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Forget politics.  Forget philosophy.  If you want to start an argument in a room full of wordsmiths, raise the question of whether one space or two should follow a period.

Consider, for instance, this blast of the trumpet against the dreaded two-spacers, published back in 2011:

Can I let you in on a secret? Typing two spaces after a period is totally, completely, utterly, and inarguably wrong.

And yet people who use two spaces are everywhere, their ugly error crossing every social boundary of class, education, and taste.

In part the divide is a cultural one, with typographers (who work with proportional fonts and are concerned with beauty and readability from the consumer’s end) on one side, and writers and editors (who have traditionally worked with monospaced fonts and are concerned with making the text clear and easy to work with on the production end) on the other side.

There’s also a generational component in the spacing war.  Older writers, who learned to type on manual or electric typewriters that produced monospaced output, were trained to space twice after a period, for clarity’s sake.  Writers who came later to the trade, on the other hand, learned keyboarding on personal computers with access to proportional fonts, and were taught the typographer’s one-space principle.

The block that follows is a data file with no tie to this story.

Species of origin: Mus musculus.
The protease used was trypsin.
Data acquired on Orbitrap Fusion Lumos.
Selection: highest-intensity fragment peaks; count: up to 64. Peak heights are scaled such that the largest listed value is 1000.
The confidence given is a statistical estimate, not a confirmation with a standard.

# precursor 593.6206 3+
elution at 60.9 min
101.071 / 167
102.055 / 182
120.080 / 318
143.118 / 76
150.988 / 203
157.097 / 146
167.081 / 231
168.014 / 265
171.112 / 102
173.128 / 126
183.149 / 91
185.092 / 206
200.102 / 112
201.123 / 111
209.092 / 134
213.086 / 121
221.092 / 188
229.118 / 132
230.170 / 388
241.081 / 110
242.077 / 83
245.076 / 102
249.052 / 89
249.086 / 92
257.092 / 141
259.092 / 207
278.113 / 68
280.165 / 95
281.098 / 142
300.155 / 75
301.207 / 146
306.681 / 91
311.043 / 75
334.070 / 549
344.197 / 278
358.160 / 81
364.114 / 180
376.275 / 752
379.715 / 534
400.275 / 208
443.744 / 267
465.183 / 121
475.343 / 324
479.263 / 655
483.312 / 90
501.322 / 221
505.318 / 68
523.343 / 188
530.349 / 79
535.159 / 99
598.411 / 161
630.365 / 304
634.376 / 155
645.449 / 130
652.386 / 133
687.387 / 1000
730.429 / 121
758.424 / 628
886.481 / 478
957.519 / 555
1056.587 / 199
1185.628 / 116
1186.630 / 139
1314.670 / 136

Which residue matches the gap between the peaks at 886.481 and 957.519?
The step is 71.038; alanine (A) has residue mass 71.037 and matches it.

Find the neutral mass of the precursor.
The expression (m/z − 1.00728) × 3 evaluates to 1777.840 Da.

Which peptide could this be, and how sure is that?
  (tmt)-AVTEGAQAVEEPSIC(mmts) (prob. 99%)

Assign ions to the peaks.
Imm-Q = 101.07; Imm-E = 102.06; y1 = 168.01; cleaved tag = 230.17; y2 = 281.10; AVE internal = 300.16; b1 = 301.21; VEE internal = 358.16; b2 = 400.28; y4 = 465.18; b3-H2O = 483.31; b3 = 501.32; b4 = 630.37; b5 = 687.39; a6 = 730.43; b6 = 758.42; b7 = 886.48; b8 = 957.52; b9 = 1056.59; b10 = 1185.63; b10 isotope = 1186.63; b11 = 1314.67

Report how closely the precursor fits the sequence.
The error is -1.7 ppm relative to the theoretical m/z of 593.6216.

Who’s right?  It doesn’t matter.  The glory of word processing is that you can write your book whichever way you were taught, without having to worry about retraining your spacebar thumb.  Then you can go to your publisher’s guidelines, and see if they have a stated preference.  If they do, then use the mighty power of global search and replace (if your word processing program doesn’t already come with a built-in “convert two spaces to one space/one space to two spaces” option) to make your text conform to the desired standard.

If the publisher doesn’t have a preference, then go with what you’ve got.  Or, if you’re still uncertain:  If you’re working in a monospaced font (which is to say, in Courier New – there are other monospaced fonts out there, but when an editor thinks “monospace” they think “Courier New”), then space twice after the period.  If you’re working in a proportional font (which is to say, Times New Roman, because the last thing an editor wants is to read a manuscript where the author has gotten cute with the fontwork), then space once after the period.

And don’t stress out about it.